Biological Bases of Behavior, Perception, and Cognition

Exploring the Building Blocks in Psychology at Minnesota

The excellence of Psychology at the University of Minnesota is due in part to our faculty's commitment to interrogating the biological basis of human behavior, perception, and cognition. Fundamentally, humans are biological beings and our faculty have diligently focused on how our behavior, perception, and cognition are rooted in our biology and shaped by our environment, as well as how they evolve over time as we influence each other and our environment. Numerous faculty at Minnesota are known for their focus on such biological bases across sub-disciplines: in sensation and perception, animal and computational modeling, neuroscience, and in the contested realm of behavioral genetics. They are extending our understanding of the biological bases of human behavior through the use of cutting-edge technologies, including fMRI and gene association studies, and by considering brain function from the cellular to the systems level, from the neuro-chemistry of adolescence to the role of specific neurotransmitters in learning in mice.

Read more about how our faculty contribute to this area of excellence:


Minnesota is unique in the breadth and depth of our expertise in two foundational systems of human biology - auditory and visual perception. Andrew Oxenham, PhD, and Gordon Legge, PhD, explore how stimuli to our ears and eyes can be made meaningful by our brains, as well as how our brains adapt to the absence of, or loss of, hearing or vision. Although how ears and eyes function is different - ears allow us to gather stimuli from all around us, even in the dark, while eyes are more accurate at identifying the source of a stimulus—being able to work together, across the senses, across the auditory and visual cortexes, can produce powerful synergies. Through collaboration with others across the University, Oxenham and Legge founded the Center for Applied and Translational Sensory Science (CATSS) by which they bring the basic research of their labs to bear on issues of human concern - applied work in cochlear implants and neural prostheses, future implants in the auditory or visual cortex, universal design elements to assist in way-finding, and the means for supporting reading and object recognition among people with low vision.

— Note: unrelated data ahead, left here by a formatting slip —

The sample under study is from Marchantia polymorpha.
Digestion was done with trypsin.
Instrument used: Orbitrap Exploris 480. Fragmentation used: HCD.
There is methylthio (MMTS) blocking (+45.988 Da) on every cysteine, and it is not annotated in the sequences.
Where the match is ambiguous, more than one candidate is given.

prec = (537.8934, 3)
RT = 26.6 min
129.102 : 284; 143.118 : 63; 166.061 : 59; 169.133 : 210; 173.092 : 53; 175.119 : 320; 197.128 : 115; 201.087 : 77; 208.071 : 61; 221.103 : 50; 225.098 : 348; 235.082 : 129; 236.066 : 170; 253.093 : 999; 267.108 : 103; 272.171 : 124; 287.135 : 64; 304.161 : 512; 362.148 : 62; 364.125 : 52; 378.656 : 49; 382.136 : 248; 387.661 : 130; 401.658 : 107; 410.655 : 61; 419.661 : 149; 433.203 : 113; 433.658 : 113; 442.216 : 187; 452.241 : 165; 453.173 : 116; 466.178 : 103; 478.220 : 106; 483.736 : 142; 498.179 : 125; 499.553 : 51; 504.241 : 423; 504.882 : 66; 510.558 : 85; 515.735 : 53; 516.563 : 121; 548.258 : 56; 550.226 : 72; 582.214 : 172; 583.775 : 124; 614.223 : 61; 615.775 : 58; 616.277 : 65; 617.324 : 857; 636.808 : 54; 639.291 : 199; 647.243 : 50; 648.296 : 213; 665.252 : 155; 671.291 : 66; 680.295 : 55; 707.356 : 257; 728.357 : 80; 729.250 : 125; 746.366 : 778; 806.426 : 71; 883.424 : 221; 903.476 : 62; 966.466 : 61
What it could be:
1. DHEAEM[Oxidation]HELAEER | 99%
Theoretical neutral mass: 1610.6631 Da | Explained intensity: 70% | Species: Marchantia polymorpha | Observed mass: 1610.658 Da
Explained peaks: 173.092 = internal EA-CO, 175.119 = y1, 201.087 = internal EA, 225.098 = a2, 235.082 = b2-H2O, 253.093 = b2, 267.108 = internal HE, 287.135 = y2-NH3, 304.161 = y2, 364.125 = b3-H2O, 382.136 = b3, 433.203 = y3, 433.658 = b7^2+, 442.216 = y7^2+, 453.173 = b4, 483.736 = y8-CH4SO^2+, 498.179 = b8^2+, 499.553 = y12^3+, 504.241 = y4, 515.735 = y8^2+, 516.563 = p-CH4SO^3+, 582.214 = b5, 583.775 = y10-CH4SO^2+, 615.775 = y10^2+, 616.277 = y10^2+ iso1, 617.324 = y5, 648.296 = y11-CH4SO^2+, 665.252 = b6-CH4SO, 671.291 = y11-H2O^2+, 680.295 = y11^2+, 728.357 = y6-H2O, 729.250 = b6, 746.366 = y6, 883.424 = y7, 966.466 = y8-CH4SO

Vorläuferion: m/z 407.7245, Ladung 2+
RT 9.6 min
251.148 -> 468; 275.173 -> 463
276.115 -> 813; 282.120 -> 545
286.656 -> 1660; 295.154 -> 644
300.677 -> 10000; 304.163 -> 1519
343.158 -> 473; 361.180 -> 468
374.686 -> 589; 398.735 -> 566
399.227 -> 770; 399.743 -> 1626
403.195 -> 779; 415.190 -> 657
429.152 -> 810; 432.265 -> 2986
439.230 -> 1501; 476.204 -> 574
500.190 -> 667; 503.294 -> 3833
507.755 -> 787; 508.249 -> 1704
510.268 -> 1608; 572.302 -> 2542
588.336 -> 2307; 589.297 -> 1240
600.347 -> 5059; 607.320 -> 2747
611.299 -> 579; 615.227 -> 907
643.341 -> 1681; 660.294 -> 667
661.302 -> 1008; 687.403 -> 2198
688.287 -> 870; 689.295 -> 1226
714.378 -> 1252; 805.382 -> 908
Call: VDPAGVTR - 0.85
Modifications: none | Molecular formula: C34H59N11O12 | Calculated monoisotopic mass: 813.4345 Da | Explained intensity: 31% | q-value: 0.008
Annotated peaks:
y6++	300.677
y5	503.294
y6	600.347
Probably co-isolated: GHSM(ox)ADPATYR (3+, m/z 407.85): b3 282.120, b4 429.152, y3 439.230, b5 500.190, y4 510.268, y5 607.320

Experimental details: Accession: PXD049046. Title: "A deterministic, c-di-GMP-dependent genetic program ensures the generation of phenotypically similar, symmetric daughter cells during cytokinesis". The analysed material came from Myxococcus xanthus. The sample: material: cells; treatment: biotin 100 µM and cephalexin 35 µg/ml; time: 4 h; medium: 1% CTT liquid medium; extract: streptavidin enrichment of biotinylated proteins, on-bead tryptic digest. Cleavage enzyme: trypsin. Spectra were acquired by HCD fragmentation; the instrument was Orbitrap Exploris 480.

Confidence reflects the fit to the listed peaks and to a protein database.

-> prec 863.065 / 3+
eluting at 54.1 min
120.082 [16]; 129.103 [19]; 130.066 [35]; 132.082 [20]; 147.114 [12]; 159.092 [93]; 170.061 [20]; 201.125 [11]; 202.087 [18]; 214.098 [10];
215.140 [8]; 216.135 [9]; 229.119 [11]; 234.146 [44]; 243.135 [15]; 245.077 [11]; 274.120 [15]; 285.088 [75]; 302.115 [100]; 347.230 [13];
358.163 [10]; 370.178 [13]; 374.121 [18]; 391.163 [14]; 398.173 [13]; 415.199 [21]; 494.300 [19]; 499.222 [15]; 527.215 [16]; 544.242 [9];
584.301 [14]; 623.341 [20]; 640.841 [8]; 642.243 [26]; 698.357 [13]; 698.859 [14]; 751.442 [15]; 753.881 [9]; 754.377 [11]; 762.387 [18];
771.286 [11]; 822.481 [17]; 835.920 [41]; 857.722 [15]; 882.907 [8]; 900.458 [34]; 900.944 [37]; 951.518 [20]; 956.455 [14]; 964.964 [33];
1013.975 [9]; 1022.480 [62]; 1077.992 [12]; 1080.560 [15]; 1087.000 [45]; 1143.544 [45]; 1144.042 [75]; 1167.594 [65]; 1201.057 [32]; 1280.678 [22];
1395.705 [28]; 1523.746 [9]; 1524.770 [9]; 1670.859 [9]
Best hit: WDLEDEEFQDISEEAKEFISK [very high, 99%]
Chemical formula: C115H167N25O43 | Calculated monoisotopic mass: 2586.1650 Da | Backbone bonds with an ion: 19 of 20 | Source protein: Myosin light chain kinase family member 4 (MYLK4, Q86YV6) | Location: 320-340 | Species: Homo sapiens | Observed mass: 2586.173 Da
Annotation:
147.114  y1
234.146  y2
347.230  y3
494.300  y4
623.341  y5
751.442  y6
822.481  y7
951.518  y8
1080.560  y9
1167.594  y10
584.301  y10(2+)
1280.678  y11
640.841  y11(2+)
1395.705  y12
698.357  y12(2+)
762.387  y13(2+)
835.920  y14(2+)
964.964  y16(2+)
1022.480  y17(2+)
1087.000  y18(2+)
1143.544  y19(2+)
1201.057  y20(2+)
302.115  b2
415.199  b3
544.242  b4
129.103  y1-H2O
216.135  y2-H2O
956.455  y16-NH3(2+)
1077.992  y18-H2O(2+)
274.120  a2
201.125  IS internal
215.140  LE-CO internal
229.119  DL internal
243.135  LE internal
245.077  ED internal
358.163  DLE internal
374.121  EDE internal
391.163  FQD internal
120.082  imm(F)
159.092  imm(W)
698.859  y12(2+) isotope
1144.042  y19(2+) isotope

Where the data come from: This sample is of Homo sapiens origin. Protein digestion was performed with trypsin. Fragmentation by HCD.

Monica Luciana, PhD, is also deeply immersed in the examination of biological bases of behavior. Luciana is a principal investigator with the Adolescent Brain Cognitive Development (ABCD) Consortium project, a federally-funded multi-site, multi-year study. Luciana knows that the adolescent period is a vulnerable stage for brain and behavior development and her work with the ABCD Consortium is “trying to understand what is special about adolescence as a biological period in development” and how behavior is evolving. Are the experiences during adolescence disrupting the expected trajectory of brain functioning and having a lasting impact? Can we learn enough to intervene and prevent problems from worsening over time?   

Vanessa Lee, PhD, knows that our brains have evolved to solve some problems, while it continues to struggle with solving others. For instance, our brains are good at facial recognition, an essential function for survival, but poor at multitasking, making distracted driving a real problem. Lee articulates a need to explain the gap between what happens on the cellular level, such as how neurons fire action potentials, and behavioral complexity.  Lee is optimistic about the future of psychological science due to methodological advances—such as fMRI and improved genetic sequencing—and an increase in interdisciplinary work. Explaining complex phenomena requires complex teams, people with specialized skills who can collaborate and communicate effectively. Ultimately, Lee is interested in creating tools that will help humans lead better and safer lives, augmenting those behaviors that have not yet fully evolved or those we lose during our lifetimes. According to Lee, "understanding the power and limitations of the brain can help us design better tools and create more user-friendly environments."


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